Tesla hands over keys to technology
Electric car maker Tesla Motors is handing over the keys to its technology in an unusual effort to encourage other manufacturers to expand beyond petrol-burning vehicles.
Tesla chief executive Elon Musk promised to give away the company's entire patent portfolio to all comers, as long as they promised not to engage courtroom battles over intellectual property.
"If we clear a path to the creation of compelling electric vehicles, but then lay intellectual property landmines behind us to inhibit others, we are acting in a manner contrary to that goal," Mr Musk wrote in a blog on the company's Web site.
The decision opens the door to more collaboration with Tesla, which is already making electric systems for Daimler and Toyota.
Other car makers using Tesla's technology could potentially share the cost of Tesla's charging stations, for example. And more charging stations could entice skeptical buyers to try electric cars.
Seven years after Tesla introduced the Roadster electric sports car - which it no longer makes - electric cars still make up less than 1% of US sales. Drivers remain concerned about their range and the lack of places to get a charge. Stable gasoline prices have also hurt sales.
Musk wants Tesla to help change that. The Palo Alto, California-based company currently makes one vehicle - the 70,000 dollar (£41,733) Model S sedan - and is developing two others. Its Model X crossover is due out next year, and Tesla wants to start making a cheaper model by 2017. It is currently scouting locations for a five billion dollar (£2.98 billion) battery factory to increase supplies.
But Mr Musk said Tesla cannot make a dent in the market by itself, and thinks the patents could be a "modest" help to other companies developing electric cars. He said Tesla has gotten few requests for technology from rivals, but he thinks that is partly because patents were blocking access.
"If we can do things that don't hurt us and help the US industry, than we should do that," he said.
Mr Musk said Tesla discussed a potential Supercharger partnership with BMW this week.
Currently, Tesla has about 100 Supercharger stations scattered across North America and Europe that give Model S drivers a free power source when travelling long distances, and it plans to open more in China and Japan this year.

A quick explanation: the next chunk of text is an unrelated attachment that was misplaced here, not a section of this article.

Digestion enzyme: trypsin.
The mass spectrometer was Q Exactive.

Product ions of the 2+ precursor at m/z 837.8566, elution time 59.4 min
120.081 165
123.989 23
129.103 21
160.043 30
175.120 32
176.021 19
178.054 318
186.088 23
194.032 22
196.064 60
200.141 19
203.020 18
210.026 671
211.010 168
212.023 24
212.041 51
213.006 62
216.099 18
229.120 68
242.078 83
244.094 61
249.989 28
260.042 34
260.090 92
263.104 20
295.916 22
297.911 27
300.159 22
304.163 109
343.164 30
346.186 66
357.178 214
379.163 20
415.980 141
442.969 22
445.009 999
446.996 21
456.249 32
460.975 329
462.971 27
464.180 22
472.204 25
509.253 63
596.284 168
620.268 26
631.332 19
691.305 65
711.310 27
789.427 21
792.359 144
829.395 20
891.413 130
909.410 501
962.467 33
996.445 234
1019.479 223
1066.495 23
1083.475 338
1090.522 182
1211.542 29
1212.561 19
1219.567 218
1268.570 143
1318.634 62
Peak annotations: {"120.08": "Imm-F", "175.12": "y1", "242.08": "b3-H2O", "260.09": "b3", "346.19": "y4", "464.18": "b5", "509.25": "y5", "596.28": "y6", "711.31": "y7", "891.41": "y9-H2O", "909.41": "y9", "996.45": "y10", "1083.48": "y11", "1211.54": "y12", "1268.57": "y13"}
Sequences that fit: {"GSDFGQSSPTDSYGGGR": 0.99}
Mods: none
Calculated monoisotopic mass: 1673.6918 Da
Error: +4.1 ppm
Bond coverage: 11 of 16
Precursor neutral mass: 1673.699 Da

The technology is designed to replenish about half of the battery power within 20 minutes.
BMW spokesman Kenn Sparks confirmed the meeting.
Nissan, which makes the electric Leaf, had no comment on Tesla's action. The Leaf only goes 84 miles on a battery charge, compared with up to 265 miles with a Model S. But the Model S has a much larger battery and costs twice as much as a Leaf.
Prashand Kumta, a professor at the University of Pittsburgh's school of engineering, said Tesla's lithium-ion battery technology is not unique. But how the company packages that technology and designs its cars could be useful to other companies.
At the start of this year, Tesla had been issued 203 patents covering its batteries and other key features that distinguish its electric cars from gasoline-powered vehicles. Another 280 patent applications are still pending in the U.S. and other countries, according to Tesla's regulatory filings.
The earliest any of Tesla's current patents expires is in 2026, so the company is relinquishing a potentially valuable long-term advantage by giving away its intellectual property to its rivals.
But other companies have shown that technology giveaways can pay off. Even though it spent millions designing Android, Google made the software available to all comers at no charge. Google was more interested in expanding the market for mobile devices and ensuring its search engine and other digital services supported by advertising would be prominently featured on them.
The strategy has worked out well for Google so far. Android is now on more than one billion devices, surpassing Apple's iOS as the world's most widely used mobile operating system.
The open-source movement has long appealed to the egalitarian mindset of most technologists, so the patent decision could help recruit talent. Mr Musk named his company after Nikola Tesla, a famous inventor who became so exasperated with the legal system that he finally stopped patenting his ideas.
"Technology leadership is determined by where the best engineers want to work," Mr Musk said. "Putting in long hours for a corporation is hard. Putting in long hours for a cause is easy."
Analysts said the announcement has little downside for Tesla, and could solidify its leadership in the market.
"By opening its patents, Tesla rightly realises it's better to be the best product in a large industry than the only product in a niche one," observed Silicon Valley entrepreneur Aaron Levie, the CEO of file-storing company Box Inc.